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Barton L. Anderson, John Cass, Judit O'Vari; Non-Bayesian mechanisms of contour synthesis. Journal of Vision 2007;7(9):109. doi: https://doi.org/10.1167/7.9.109.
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© ARVO (1962-2015); The Authors (2016-present)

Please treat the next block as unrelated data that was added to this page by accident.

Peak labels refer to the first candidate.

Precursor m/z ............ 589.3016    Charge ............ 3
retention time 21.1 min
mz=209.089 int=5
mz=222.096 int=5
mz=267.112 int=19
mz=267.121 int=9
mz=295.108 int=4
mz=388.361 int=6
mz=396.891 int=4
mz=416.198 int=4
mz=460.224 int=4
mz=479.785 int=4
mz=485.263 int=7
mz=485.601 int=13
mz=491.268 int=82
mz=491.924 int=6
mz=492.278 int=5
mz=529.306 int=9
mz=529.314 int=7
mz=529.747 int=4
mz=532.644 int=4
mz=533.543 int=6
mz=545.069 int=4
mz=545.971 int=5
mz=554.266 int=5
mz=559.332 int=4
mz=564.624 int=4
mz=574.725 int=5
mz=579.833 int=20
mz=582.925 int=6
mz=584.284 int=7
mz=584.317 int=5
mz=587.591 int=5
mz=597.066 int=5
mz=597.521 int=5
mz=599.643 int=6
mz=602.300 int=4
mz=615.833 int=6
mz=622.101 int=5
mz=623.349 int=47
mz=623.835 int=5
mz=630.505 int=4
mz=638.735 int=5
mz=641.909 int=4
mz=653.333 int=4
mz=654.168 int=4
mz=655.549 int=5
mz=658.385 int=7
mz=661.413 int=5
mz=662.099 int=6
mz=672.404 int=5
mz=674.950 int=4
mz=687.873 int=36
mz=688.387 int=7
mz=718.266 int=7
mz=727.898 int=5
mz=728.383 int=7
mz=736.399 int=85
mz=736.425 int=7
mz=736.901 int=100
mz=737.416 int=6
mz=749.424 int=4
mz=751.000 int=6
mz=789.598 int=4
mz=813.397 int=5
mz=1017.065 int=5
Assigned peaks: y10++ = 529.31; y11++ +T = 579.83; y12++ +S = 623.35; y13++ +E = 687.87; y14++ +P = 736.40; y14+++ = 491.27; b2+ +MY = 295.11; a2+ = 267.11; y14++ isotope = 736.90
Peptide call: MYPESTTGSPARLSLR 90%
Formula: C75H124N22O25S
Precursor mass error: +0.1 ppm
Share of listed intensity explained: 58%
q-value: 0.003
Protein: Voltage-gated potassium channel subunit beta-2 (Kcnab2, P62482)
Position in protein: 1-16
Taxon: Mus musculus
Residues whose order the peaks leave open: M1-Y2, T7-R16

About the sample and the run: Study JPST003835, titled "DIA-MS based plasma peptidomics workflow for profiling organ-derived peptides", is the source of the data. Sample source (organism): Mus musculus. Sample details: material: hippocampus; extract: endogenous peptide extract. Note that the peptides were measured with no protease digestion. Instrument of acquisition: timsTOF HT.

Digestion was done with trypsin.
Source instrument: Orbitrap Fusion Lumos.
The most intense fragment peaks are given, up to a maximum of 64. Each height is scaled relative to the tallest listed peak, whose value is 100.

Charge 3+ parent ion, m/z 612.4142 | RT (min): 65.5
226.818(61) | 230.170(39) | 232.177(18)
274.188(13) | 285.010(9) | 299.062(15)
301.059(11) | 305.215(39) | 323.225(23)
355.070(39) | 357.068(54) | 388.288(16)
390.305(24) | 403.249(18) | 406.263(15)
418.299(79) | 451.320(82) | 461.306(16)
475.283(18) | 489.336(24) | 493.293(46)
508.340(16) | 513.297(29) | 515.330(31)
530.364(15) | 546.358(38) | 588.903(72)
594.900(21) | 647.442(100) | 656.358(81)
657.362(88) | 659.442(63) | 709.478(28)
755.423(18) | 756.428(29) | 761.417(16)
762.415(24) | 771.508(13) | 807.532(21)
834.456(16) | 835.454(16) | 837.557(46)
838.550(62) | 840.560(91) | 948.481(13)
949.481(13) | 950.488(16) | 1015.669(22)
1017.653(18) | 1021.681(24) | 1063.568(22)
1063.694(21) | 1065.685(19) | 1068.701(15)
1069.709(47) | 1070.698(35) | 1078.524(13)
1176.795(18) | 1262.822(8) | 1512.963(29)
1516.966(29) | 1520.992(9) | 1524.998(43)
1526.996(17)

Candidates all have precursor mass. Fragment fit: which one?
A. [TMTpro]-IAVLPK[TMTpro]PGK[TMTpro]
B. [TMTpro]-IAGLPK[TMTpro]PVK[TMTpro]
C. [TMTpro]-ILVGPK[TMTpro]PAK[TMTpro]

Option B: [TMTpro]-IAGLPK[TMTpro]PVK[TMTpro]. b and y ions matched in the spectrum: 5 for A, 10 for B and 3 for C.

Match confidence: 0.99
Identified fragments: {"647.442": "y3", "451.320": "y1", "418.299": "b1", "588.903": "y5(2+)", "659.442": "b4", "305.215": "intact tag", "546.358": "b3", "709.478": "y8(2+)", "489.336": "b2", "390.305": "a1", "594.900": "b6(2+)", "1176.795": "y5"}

Vision science has experienced a recent surge in theories that model perceptual organization as a form of Bayesian inference. Following Helmholtz's principle of unconscious inference, an underlying assumption of such approaches is that perceptual organization is treated as the output of processes that derive the most likely interpretation of the image data. We report a class of illusory contours that seem impossible to explain within such probabilistic frameworks. Thin stationary contours were accreted and deleted by a visible moving surface. Although the image data were fully explained by the visible occluding surfaces in the image, vivid additional illusory contours (ICs) formed on the opposite side of the occluded contours. Matching experiments reveal that the strength of these ICs is a monotonic function of the contrast of the occluding surface and the occluded contours, suggesting that they originate in relatively early stages of cortical processing. In particular, when the contrast of the visible occluding surface increased, the strength of the ICs deceased; a similar decrease in IC strength was observed when the contrast of the occluded contour was reduced. We mapped out the shape of these moving ICs using a dot-probe method, and found evidence that, in opposition to a number of theories of contour interpolation, vivid inflection points and/or corners could be generated by the ICs in these displays. These experiments provide new insights into the mechanisms underlying the formation of ICs in moving images, and challenge Bayesian explanations of contour synthesis in particular, and of perceptual organization more broadly.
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